Nationality, Immigration and Asylum Bill

[back to previous text]

Angela Eagle: We cannot seize records if no offence has been committed. If an offence has been committed, records are liable to be seized as evidence.

Mr. Allan: I do not want to labour the point, because we have little time. [Hon Members: ''Then don't.''] We will return to the point again, but the Minister has said that the records will not be seized unless an offence has been committed. We accept that an offence will have to have been committed. What we are querying is whether the records belong to the offender. That remains an open question under the existing wording.

In order to facilitate progress, I beg to ask leave to withdraw the amendment.

Amendment, by leave, withdrawn.

Clause 120 ordered to stand part of the Bill.

Clauses 121 to 126 ordered to stand part of the Bill.

Schedule 7


Amendment made: No. 397, in page 78, line 11, at end insert— {**t cols="2"**} {**bt**}

'Section 31(d).'.

—[Angela Eagle.]

Mr. Gerrard: I beg to move amendment No. 13, in page 78, leave out lines 29 and 30 and insert 'Sections 26 to 29'.

The Chairman: With this it will be convenient to take the following: New Clause 2—British Citizenship—

    'Any person who was a British Overseas citizen under the British Nationality Act 1981 or the Hong Kong Act 1985 or a British subject, or a British Protected Person, immediately before commencement of this Act, and who holds no other citizenship, shall at commencement of this Act become a British citizen.'.

Mr. Gerrard: I see that I have a huge amount of time to deal with what I think is actually quite an important subject, so I want to make two or three brief but important points. The question of British overseas citizens was referred to on Second Reading by my hon.

Column Number: 360

Friends the Member for Slough (Fiona Mactaggart) and for Leicester, South (Mr. Marshall). The Home Secretary said in response that he recognised that there was an issue that needed to be dealt with. He said that it was a moral obligation, and that we should look for some alternative arrangement to the existing special quota scheme. The new clause is one possible way of fulfilling that obligation. I appreciate that there may be other mechanisms that we could consider.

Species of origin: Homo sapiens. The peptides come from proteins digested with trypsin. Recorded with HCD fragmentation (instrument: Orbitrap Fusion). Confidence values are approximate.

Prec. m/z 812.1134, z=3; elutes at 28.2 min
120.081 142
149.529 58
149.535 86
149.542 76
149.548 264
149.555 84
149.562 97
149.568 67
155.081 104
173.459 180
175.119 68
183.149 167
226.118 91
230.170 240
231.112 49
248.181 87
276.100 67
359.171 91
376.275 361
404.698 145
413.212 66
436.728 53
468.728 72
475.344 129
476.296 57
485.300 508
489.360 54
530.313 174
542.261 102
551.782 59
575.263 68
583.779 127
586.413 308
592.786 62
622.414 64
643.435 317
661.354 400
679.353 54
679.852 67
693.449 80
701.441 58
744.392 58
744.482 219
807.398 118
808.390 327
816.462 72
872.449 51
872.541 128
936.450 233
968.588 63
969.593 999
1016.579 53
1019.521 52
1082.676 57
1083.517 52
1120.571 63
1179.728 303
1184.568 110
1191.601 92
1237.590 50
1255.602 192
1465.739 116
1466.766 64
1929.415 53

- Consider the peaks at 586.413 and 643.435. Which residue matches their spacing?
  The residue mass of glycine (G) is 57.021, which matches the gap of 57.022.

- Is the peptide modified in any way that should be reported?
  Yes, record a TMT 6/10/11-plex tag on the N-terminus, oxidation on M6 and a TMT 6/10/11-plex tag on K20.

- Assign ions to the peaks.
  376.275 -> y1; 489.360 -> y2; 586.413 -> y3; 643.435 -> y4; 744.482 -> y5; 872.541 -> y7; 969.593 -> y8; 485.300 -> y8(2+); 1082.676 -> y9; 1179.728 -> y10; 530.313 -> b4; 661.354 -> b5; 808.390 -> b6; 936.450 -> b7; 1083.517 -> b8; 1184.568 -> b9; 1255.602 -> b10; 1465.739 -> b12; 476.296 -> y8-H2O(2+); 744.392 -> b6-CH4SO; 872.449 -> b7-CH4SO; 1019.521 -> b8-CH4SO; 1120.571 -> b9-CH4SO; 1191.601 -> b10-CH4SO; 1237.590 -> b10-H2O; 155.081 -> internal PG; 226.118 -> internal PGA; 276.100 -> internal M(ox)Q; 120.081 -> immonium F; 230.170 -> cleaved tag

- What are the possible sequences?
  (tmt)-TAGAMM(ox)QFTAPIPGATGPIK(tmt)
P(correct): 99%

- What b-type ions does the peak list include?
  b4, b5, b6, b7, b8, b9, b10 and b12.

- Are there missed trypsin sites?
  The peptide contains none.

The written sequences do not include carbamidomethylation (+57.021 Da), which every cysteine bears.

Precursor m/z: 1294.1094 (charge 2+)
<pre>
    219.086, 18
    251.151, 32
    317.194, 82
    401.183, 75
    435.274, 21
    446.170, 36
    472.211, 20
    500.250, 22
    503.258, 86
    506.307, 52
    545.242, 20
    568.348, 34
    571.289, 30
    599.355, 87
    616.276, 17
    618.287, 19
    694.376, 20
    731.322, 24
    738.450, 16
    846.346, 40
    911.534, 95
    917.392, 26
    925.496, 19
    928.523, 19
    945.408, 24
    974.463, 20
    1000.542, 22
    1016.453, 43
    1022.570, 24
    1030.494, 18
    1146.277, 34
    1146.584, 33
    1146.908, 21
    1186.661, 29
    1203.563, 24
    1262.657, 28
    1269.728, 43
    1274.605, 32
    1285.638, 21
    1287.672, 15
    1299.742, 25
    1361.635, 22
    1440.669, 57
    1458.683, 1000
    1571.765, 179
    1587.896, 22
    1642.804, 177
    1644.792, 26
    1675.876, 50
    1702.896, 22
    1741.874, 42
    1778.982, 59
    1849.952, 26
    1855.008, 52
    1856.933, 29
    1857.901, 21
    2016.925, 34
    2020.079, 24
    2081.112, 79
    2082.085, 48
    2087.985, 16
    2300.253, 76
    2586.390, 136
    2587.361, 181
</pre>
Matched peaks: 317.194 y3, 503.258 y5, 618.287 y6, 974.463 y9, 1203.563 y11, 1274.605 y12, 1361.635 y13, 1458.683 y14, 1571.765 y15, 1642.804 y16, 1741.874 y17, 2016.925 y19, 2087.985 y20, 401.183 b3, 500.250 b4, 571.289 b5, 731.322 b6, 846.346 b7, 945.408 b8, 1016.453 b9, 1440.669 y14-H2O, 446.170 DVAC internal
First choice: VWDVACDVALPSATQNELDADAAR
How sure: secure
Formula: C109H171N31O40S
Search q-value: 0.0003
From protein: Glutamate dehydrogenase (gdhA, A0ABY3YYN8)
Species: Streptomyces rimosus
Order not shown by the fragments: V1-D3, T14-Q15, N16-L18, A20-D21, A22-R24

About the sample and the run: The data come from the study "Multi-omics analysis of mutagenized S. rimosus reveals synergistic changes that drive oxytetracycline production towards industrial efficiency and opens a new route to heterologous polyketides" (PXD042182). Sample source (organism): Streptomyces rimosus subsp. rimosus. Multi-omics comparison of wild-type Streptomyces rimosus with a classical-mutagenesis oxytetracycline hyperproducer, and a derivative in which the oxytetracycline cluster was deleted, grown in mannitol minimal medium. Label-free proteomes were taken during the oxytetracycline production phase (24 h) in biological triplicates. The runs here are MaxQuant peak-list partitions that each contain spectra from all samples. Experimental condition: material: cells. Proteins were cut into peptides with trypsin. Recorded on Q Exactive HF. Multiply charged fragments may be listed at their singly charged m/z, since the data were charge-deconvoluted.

The Government have said that circumstances have changed. The special quota scheme was set up because of pressures in countries of origin that do not apply any more. It is true that the numbers are now quite small. I would remind the Committee that we created the situation by what we did in the Commonwealth Immigrants Act 1968 and the British Nationality Act 1981. We have a moral obligation to deal with what is now a dwindling number of people who are effectively stateless.

Angela Eagle: The Home Secretary's words on Second Reading speak for themselves. I assure my hon. Friend that we are considering how we can act on that. There are ways other than new clause 2 and amendment No. 13, and I hope that he recognises that. We will deal with the matter in due course.

Mr. Gerrard: With that reassurance, I beg to ask leave to withdraw the amendment.

Amendment, by leave, withdrawn.

Amendment made: No. 398, in page 78, line 52, at end insert— {**t cols="2"**} {**bt**}

'Special Immigration Appeals Commission Act 1997 (c. 68)

Section 2A.

Section 7A(6).

Schedule 2.'.

_[Angela Eagle.]

Schedule 7, as amended, agreed to.

Clauses 127 to 129 ordered to stand part of the Bill.

        Further consideration adjourned.—[Mrs. McGuire.]

        Adjourned accordingly at Seven o'clock till Tuesday 21 May at half-past Ten o'clock.

The following Members attended the Committee:
Illsley, Mr. Eric (Chairman)
Allan, Mr.
Barker, Mr.
Buck, Ms
Dhanda, Mr.
Eagle, Angela
Gapes, Mike
Gerrard, Mr.
Gillan, Mrs.
Hughes, Simon
Lammy, Mr.
Lazarowicz, Mr.
McGuire, Mrs.
Malins, Mr.
Prosser, Mr.
Rooney, Mr.
Watkinson, Angela
Winterton, Ms Rosie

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